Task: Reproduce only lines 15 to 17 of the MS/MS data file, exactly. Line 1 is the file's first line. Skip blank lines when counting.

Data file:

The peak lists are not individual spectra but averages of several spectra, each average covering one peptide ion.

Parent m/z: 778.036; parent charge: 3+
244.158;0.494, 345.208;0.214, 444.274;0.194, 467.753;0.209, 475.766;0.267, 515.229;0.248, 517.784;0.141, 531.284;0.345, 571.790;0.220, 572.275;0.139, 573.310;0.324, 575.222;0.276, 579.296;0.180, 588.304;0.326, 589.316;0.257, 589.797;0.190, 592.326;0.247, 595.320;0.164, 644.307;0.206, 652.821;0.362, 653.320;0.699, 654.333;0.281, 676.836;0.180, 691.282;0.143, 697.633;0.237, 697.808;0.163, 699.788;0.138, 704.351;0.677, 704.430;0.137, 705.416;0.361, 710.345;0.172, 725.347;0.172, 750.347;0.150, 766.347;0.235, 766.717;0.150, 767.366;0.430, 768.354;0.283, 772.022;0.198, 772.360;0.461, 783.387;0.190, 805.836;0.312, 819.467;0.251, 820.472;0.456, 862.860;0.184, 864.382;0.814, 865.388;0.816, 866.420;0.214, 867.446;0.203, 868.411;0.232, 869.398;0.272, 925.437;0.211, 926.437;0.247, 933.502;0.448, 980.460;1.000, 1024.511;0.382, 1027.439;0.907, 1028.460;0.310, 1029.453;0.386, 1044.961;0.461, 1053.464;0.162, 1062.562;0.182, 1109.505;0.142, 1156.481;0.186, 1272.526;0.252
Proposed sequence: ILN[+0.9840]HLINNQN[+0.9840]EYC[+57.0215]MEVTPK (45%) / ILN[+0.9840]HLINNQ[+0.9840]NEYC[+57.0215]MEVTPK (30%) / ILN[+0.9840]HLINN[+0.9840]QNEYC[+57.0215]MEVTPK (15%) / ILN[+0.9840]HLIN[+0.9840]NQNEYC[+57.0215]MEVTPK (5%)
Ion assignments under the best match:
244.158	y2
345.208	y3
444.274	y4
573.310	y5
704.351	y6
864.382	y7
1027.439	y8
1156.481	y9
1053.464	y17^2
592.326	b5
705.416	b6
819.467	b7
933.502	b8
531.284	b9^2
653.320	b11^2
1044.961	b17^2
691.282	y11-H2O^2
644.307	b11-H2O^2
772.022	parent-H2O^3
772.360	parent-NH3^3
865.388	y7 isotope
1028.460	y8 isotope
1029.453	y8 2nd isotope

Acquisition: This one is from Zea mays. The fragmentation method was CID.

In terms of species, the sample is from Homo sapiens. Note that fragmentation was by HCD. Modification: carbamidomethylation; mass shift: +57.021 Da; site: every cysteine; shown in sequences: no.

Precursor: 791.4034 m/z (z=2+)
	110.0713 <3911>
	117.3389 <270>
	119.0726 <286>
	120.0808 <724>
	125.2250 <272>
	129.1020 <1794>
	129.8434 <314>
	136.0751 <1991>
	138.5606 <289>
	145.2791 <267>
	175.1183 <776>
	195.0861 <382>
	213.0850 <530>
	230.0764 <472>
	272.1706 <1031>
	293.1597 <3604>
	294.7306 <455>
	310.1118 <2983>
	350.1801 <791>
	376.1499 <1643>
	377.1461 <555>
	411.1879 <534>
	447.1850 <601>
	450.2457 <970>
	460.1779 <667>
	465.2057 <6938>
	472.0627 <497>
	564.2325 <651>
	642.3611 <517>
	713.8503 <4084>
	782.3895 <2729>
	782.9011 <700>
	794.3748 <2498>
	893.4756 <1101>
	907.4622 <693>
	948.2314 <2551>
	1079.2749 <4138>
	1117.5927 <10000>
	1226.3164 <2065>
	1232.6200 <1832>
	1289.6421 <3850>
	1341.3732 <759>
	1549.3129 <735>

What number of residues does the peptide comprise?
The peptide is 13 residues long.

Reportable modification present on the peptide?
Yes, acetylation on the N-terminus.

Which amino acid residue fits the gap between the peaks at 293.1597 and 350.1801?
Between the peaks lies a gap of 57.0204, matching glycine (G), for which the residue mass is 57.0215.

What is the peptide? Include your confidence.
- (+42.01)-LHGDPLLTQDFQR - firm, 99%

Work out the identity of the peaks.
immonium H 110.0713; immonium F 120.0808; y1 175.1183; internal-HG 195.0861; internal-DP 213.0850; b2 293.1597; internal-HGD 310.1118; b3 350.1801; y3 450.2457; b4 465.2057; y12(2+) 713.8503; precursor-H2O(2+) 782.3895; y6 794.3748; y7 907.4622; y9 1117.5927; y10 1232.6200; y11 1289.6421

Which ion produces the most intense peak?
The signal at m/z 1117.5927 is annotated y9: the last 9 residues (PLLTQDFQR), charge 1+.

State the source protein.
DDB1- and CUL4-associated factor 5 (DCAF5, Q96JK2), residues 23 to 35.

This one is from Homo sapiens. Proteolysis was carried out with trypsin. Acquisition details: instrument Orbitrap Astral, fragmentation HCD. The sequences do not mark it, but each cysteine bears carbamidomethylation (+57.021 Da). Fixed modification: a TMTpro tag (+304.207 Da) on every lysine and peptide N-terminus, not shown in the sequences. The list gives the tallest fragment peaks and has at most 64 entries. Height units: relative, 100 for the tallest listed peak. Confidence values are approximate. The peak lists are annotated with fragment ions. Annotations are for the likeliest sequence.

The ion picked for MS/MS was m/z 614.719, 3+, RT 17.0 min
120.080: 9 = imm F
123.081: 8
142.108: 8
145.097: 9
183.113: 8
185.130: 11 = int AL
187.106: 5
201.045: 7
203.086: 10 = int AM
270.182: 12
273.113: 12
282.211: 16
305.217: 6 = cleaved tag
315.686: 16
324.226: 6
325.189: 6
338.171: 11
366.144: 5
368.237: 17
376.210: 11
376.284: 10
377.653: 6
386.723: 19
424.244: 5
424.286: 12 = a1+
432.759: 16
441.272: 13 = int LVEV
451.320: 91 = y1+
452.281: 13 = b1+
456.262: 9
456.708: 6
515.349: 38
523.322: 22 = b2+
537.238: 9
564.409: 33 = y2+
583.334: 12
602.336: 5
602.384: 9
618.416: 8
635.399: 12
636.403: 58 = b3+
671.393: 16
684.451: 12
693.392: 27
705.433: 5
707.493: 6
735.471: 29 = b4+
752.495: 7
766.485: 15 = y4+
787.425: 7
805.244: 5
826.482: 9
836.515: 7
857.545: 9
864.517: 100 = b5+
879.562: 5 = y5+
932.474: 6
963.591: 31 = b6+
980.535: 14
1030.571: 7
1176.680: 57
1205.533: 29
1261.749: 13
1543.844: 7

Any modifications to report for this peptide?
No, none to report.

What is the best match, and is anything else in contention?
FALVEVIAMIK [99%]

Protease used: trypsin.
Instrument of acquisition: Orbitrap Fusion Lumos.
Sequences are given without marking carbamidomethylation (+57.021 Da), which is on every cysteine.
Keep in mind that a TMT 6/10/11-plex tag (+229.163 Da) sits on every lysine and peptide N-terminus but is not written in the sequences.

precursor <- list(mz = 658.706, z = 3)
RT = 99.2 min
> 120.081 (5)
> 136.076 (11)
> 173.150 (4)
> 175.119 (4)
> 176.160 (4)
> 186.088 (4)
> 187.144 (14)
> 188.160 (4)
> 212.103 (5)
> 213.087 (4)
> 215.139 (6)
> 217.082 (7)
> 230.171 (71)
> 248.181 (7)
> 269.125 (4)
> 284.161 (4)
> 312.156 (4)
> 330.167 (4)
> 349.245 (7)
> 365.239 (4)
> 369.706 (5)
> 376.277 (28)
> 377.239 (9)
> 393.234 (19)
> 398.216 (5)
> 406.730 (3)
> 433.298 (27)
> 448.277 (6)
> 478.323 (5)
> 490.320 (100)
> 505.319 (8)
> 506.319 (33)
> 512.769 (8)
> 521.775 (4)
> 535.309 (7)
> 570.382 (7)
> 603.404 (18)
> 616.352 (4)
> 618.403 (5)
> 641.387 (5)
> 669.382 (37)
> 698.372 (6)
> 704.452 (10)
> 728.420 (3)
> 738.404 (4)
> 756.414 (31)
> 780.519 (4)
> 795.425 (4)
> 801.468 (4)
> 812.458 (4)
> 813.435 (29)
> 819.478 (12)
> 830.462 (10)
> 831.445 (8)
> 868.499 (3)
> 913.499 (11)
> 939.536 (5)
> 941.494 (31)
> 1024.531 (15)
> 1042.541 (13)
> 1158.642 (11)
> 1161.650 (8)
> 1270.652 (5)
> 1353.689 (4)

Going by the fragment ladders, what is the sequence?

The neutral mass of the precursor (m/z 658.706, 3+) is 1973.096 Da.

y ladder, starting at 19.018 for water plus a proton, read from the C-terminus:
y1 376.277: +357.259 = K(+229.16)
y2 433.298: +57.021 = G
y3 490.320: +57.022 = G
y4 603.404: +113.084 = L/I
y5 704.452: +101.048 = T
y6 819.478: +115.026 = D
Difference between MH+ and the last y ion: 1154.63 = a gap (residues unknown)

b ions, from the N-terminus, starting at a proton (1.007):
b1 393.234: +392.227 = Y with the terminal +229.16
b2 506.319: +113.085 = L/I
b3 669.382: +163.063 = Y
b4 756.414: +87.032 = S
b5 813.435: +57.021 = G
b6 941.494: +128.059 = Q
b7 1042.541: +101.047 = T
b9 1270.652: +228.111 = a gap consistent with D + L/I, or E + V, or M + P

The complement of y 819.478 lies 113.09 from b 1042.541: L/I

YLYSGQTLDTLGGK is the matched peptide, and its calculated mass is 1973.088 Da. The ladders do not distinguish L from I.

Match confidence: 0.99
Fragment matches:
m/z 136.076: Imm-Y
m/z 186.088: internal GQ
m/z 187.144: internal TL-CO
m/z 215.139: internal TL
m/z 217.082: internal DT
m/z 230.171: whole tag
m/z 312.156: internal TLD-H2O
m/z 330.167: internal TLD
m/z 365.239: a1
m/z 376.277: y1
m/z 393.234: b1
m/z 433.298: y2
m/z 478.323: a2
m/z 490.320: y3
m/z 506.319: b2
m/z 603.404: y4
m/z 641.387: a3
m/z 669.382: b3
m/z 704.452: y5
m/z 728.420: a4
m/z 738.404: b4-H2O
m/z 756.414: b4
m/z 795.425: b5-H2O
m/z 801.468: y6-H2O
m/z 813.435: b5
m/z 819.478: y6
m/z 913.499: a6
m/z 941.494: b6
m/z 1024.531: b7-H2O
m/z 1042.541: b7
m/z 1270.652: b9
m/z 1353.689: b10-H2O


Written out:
592.326	b5
705.416	b6
819.467	b7